Moose

Moose, an Italian mastiff held at the Killeen Animal Shelter whose story gathered supporters from as far away as Canada, was euthanized by city officials Monday, Aug. 7, 2017, according to Killeen police.

Courtesy photo

Moose, the Italian mastiff held at the Killeen Animal Shelter whose story gathered supporters from as far away as Canada, was euthanized by city officials Monday, according to Killeen police.

Tom DiLillo, Moose’s former owner who started a Change.org online petition and GoFundMe account to help locate a rescue shelter for the dog, thanked the community for its support on a Facebook post.

“Thank you for helping me fight the good fight,” DiLillo wrote Monday. “Unfortunately we did not have what it takes to win the battle.”

DiLillo wrote on his GoFundMe account that Moose had gone missing from his home May 22.

DiLillo said he was contacted June 10 by an animal control officer who told him the dog was “aggressive towards a lady whose property he had taken shelter at, as well as towards animal control when they went to pick him up.”

Killeen police spokeswoman Ofelia Miramontez said this was not the first incident involving the dog.

“In June 2014, the owner was charged with animal at large after (Moose) bit a female,” she said. “On June 26 (2017), the dog was found to be dangerous and a nuisance by the court.”

Since Moose had been held at the shelter, Miramontez said the dog repeatedly behaved aggressively toward staff who attempted to care for him.

It is Killeen’s policy to euthanize dangerous animals. According to Killeen ordinances, it is unlawful for any person to own, keep or harbor a “dangerous animal” within the city limits.

The city defines what a “dangerous” animal is in several ways, including a sworn affidavit filed by other residents or a sworn statement filed by an animal control officer.

In a separate Killeen case, a bull mastiff killed 2-year-old Raymane Camari Robinson Jr. on March 1, 2014.

The dog had accidentally gotten out of a garage and attacked Robinson and a girl who were near Iduma Elementary School in west Killeen.

kyleb@kdhnews.com | 254-501-7567

(5) comments

Roody2

It is the owners own doing. If the city didn't put it down and the dog eventually maimed someone, the same people complaining now would be complaining about them doing nothing.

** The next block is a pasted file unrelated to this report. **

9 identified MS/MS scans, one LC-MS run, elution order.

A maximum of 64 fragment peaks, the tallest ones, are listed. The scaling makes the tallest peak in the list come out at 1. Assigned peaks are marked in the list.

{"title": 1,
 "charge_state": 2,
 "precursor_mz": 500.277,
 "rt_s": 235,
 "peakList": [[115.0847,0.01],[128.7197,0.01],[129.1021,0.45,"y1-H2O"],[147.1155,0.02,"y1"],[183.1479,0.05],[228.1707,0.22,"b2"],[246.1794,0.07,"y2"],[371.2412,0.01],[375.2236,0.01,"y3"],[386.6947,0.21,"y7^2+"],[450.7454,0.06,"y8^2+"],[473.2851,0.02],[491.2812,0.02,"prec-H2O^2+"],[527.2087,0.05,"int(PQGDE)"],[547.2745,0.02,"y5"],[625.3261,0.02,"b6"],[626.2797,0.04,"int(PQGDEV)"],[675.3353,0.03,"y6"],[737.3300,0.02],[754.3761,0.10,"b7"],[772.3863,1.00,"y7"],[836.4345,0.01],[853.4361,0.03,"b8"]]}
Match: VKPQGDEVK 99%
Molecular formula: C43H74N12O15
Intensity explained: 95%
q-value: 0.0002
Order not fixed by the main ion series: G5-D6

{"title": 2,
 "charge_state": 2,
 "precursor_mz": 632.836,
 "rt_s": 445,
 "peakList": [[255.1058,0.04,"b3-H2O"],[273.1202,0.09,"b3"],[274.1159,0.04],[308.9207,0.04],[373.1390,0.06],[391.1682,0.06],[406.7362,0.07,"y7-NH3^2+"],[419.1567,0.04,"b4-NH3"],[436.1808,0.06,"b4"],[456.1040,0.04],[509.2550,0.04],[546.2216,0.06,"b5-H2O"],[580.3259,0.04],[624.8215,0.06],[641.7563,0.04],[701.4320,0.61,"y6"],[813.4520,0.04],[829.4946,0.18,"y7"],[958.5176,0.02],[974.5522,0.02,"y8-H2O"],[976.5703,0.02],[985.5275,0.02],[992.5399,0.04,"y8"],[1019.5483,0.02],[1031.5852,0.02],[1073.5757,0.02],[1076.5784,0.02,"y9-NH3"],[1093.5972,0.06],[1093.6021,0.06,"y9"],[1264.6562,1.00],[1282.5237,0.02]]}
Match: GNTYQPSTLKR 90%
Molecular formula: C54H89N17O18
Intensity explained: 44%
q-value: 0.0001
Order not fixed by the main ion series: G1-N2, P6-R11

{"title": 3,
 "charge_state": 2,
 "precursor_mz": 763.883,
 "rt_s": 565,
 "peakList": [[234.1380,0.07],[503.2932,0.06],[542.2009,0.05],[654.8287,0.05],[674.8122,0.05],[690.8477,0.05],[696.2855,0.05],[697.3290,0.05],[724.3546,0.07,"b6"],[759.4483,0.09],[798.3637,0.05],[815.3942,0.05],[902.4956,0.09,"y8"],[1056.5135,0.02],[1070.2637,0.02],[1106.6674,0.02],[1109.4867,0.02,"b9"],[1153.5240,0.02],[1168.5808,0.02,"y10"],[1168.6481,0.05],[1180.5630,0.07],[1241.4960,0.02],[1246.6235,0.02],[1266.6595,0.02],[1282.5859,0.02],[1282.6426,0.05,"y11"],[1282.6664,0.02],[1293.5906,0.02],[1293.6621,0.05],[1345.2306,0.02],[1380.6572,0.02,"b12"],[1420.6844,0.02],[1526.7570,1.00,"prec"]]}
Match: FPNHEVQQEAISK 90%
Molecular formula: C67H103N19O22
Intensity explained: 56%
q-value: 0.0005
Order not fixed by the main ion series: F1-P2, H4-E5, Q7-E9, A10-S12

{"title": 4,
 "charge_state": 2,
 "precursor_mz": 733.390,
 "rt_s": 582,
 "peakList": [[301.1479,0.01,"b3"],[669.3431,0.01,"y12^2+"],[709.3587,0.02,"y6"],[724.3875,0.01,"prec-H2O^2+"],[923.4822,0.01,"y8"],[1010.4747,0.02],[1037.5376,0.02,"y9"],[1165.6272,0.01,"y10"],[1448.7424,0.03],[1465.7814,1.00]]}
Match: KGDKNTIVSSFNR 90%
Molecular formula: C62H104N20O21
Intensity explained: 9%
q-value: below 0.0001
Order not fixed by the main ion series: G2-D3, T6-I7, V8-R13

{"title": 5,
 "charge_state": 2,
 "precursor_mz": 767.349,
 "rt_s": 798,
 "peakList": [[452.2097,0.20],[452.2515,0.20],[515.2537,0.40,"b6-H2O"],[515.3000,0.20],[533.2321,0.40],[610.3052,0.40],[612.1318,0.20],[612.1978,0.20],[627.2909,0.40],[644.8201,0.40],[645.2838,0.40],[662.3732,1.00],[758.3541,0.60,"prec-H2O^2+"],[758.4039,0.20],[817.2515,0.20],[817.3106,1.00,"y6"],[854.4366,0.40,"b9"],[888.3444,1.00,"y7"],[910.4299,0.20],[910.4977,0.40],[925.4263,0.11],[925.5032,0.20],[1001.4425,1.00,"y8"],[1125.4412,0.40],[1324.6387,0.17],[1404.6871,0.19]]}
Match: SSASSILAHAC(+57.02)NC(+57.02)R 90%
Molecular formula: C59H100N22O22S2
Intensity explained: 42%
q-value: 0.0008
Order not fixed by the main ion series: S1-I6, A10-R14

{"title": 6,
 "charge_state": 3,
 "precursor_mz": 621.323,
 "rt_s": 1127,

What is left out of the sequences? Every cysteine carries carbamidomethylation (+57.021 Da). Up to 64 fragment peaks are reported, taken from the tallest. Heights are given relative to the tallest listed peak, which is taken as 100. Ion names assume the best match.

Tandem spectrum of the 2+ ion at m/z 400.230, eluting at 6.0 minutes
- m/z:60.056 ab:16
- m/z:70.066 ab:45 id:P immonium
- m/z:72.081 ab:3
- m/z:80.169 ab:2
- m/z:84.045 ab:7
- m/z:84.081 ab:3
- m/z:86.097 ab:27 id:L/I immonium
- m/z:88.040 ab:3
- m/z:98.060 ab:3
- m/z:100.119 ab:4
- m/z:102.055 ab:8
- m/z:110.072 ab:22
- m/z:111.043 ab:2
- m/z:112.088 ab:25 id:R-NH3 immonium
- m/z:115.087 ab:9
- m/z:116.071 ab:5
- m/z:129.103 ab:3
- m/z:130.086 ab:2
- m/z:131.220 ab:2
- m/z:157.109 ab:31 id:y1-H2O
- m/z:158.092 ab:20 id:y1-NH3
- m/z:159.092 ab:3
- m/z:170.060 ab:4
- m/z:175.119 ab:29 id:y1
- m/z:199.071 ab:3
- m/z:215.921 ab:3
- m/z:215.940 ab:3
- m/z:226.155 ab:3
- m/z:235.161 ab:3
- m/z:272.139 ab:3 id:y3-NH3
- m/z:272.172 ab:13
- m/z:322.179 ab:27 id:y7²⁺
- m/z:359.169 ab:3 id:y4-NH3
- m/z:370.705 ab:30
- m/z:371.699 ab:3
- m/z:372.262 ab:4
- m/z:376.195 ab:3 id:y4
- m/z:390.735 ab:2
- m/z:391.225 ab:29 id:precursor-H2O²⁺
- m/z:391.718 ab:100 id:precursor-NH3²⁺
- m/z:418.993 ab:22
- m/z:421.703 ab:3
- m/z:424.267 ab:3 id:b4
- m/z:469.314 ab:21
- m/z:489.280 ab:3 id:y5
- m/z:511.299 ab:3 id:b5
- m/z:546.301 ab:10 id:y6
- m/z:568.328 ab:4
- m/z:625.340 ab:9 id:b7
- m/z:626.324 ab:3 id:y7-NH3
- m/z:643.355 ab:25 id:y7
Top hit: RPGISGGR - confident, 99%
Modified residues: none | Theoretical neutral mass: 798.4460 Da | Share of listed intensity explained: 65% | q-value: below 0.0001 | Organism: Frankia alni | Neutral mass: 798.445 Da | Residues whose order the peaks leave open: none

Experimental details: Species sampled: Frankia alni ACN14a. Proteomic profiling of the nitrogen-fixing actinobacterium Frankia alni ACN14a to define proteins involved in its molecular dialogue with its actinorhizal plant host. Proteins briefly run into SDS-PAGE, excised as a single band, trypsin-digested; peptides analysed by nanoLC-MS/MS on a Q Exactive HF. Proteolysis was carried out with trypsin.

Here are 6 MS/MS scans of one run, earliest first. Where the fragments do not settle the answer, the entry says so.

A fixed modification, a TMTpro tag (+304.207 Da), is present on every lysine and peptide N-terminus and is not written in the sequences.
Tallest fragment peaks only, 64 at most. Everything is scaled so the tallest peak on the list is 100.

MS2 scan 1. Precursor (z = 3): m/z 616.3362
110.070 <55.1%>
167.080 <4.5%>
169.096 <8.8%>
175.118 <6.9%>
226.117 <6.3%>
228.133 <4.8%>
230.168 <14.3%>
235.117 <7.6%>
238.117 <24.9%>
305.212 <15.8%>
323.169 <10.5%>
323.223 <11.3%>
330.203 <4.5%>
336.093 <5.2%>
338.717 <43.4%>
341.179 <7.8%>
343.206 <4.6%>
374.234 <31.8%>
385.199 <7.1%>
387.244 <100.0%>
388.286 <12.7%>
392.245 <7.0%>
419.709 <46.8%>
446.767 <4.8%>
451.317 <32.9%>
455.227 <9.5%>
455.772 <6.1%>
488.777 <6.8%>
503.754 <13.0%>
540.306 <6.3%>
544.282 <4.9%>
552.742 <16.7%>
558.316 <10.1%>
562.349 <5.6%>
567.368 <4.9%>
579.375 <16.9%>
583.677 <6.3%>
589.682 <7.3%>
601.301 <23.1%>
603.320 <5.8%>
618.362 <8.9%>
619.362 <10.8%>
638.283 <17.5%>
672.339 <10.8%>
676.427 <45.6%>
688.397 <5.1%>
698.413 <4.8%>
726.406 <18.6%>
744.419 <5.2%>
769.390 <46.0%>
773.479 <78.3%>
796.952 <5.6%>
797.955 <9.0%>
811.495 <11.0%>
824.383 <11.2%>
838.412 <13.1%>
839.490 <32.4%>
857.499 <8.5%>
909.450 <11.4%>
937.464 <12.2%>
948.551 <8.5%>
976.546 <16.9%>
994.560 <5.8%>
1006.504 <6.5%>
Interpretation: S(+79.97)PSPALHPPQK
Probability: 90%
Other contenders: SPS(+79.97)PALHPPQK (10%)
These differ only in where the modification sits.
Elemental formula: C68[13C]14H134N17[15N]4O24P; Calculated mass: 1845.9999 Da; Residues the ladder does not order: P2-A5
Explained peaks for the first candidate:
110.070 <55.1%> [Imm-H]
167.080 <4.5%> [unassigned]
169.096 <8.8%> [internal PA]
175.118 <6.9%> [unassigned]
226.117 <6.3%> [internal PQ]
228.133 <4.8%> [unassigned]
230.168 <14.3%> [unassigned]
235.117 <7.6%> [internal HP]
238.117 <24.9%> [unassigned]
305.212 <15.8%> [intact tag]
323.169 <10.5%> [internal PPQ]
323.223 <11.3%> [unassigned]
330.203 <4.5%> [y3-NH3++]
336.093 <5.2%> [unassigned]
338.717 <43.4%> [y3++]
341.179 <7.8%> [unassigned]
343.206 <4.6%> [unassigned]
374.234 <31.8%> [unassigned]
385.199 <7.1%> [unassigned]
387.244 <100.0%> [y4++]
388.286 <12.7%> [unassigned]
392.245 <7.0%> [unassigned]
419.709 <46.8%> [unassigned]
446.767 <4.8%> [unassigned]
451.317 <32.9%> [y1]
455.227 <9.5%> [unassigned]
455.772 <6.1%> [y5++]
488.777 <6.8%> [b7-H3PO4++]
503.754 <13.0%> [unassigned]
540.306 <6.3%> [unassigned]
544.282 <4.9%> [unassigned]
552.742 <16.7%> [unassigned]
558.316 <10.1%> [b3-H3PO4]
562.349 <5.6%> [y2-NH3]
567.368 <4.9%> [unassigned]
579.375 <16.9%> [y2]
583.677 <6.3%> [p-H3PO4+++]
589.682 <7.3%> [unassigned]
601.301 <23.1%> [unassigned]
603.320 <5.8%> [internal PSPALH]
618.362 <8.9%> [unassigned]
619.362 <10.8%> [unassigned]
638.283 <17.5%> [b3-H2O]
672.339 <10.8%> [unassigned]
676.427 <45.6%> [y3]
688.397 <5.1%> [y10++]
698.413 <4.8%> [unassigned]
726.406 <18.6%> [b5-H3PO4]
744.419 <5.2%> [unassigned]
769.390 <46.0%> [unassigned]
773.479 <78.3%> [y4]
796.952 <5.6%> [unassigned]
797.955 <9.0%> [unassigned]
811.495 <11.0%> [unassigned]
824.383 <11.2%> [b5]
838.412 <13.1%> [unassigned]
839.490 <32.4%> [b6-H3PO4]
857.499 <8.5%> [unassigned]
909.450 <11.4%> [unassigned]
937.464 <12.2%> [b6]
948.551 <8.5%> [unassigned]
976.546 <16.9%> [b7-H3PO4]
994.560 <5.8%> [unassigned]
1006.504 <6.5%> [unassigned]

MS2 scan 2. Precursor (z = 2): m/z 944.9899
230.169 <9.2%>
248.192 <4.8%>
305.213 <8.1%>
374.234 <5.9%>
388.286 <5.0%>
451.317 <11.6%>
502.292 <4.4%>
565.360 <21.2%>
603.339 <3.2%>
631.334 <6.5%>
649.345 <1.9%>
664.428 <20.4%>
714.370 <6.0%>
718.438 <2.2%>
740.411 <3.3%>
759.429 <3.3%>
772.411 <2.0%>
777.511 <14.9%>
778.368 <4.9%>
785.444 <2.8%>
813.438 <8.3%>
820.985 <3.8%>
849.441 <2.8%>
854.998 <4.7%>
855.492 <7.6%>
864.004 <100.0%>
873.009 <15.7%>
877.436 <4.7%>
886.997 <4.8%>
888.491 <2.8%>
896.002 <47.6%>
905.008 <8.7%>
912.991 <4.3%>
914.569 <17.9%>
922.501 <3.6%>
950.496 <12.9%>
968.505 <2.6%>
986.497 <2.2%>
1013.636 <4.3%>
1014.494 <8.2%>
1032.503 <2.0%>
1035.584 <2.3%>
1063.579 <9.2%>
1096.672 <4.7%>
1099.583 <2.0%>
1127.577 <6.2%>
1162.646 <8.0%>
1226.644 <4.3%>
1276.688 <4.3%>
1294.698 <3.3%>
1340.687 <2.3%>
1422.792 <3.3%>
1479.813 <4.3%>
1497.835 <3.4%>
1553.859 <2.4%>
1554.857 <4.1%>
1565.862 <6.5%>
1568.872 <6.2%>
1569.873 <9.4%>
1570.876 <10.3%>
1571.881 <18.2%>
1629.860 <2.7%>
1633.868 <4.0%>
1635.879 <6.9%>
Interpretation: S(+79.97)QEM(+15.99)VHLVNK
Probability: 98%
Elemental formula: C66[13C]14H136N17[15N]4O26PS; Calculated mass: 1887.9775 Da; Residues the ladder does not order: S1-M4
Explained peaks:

JohnnyinHarkerHeights

The city did the right thing. The fact that people wanted to adopt a proved, dangerous dog just demonstrates that there are people willing to risk the lives and limbs of other people to have such a dog. It had a track record of being hard to handle. To top it off the original owner was rather flippant about how it got out, and didn't seemed too concerned at what it did when it got out. That and the fact that the dog continued its hostile aggressive behavior while it was in the shelter was a good indication that it was too dangerous to be allowed to be adopted even if there were people willing. Good job shelter.

Roysalazar

I believe the city did not do everything in it's power to try and find an alternate solution in handling this situation. There were many that had come forward in taking the dog and getting him a home someplace outside of Killeen. Why euthanize when there were other solutions?

ImJustSayin

[crying] R.I.P Moose ... humanity failed you. Run free and be with all the others who await you at the bridge. As for the Animal Shelter ... when are they going to stop euthanizing animals and working together with other rescues to help the animals that end up in their care?
I have stopped donating to any kill shelter in the area because I do not support this. A chance should have been given to Moose and his owner to get the dog evaluated and possibly retrained or found a rescue that works with "aggressive" dogs. I have no idea how Moose was, I never met him but I am sad that those who fought for him now were hit with this news.
Blessed Be .... those who have loved him

Pharon Enochs

The following comments are indeed the opinions of Pharon Enochs. The Killeen Animal Control sure has a way of making the news but not in a GOOD light. Apparently someone should review city policy and laws to know what they are and enforce them in a correct manner. First eight kittens killed and now Moose killed. Not really very good optics considering the police department spokesperson apparently has a different opinions of the department policies than that of the city. Then to shy away from answering who was contacted to take in the kittens under the guise of keeping the names private. I only think the way to describe this is to use the term pure bull dung. In my opinion it looks like the city is thinking the citizens are like the big old bird which has it's head in the sand. I think it is the other way around. If is was a mistake own up to it please do not try and come up with excuses that may fool some but not all. The city has a habit of not being very open to the public. I think I made my point. I can only hope the kittens and Moose will be waiting by the Rainbow Bridge. God bless America, President Trump and John Wayne wherever he may be.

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